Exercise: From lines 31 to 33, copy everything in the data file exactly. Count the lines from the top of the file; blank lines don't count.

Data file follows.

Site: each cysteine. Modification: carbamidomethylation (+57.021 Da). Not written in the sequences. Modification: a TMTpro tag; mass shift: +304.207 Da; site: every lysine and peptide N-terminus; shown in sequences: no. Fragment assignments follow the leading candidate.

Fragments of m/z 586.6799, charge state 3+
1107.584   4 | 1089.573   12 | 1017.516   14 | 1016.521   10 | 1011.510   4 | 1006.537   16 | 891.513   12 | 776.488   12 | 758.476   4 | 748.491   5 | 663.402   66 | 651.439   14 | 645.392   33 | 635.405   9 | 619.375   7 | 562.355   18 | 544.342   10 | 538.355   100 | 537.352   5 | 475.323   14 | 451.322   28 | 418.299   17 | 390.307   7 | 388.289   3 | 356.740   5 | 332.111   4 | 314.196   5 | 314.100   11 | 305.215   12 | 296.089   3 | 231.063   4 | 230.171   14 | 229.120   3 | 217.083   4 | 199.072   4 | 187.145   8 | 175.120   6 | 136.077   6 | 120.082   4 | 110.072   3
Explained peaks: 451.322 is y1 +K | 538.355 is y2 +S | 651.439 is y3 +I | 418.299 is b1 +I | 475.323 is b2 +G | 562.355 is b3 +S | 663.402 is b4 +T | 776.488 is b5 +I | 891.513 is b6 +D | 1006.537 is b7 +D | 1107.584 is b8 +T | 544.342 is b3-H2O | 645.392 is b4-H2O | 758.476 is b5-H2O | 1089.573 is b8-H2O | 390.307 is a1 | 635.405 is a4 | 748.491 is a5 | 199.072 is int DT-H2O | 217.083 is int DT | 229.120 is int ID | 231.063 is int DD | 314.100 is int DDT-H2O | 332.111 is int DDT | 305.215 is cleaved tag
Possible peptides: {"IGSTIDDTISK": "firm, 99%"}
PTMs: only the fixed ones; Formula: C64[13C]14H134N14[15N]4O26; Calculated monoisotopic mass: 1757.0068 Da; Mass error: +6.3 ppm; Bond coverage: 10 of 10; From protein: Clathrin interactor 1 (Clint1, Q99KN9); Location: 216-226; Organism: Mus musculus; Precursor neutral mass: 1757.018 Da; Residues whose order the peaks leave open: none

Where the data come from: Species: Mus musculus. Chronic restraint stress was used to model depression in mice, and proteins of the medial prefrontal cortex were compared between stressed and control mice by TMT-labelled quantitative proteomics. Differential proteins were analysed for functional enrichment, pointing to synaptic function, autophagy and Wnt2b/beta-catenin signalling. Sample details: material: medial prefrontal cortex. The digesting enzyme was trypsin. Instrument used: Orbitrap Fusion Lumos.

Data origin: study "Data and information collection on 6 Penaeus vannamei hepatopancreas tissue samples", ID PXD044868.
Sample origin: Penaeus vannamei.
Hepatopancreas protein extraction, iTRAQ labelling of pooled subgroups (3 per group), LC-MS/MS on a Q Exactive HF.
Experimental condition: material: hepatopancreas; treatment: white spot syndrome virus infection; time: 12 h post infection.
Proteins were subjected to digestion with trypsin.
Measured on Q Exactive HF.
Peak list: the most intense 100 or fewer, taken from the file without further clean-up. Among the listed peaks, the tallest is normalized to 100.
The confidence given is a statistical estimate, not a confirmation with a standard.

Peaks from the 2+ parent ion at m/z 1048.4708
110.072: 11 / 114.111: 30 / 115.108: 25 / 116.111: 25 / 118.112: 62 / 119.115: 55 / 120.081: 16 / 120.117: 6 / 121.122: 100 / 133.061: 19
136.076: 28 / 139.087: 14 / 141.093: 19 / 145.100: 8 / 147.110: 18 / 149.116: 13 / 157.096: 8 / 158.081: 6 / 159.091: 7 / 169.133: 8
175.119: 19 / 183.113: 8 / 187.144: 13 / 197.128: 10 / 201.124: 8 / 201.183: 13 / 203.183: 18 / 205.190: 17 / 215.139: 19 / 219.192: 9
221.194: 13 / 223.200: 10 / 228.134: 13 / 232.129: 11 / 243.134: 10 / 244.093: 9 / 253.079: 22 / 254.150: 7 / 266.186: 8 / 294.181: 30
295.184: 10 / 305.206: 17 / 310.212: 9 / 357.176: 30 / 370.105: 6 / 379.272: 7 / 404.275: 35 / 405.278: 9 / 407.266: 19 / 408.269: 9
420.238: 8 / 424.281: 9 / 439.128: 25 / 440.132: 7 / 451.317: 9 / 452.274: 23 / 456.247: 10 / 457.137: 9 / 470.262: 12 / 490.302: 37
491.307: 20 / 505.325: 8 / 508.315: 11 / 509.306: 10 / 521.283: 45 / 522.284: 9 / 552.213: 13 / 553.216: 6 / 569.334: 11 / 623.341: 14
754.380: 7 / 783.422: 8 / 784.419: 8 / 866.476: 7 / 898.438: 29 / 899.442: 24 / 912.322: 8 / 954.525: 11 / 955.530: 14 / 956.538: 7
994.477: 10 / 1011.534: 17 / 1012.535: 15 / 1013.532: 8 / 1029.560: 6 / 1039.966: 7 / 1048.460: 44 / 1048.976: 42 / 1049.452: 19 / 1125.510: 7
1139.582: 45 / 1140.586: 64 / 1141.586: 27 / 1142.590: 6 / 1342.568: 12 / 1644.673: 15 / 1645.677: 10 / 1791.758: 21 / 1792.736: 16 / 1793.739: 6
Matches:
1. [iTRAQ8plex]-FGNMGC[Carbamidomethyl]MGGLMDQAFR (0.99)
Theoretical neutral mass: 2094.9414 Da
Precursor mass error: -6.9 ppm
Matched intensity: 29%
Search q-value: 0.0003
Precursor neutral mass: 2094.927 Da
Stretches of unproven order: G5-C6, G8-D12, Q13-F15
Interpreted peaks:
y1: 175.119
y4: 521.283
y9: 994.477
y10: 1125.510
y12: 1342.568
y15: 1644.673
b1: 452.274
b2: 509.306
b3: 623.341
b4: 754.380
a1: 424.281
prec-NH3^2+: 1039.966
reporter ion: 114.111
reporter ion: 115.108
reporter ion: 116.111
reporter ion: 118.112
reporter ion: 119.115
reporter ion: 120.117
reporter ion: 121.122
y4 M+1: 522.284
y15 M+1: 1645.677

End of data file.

Matched intensity: 29%
Search q-value: 0.0003
Precursor neutral mass: 2094.927 Da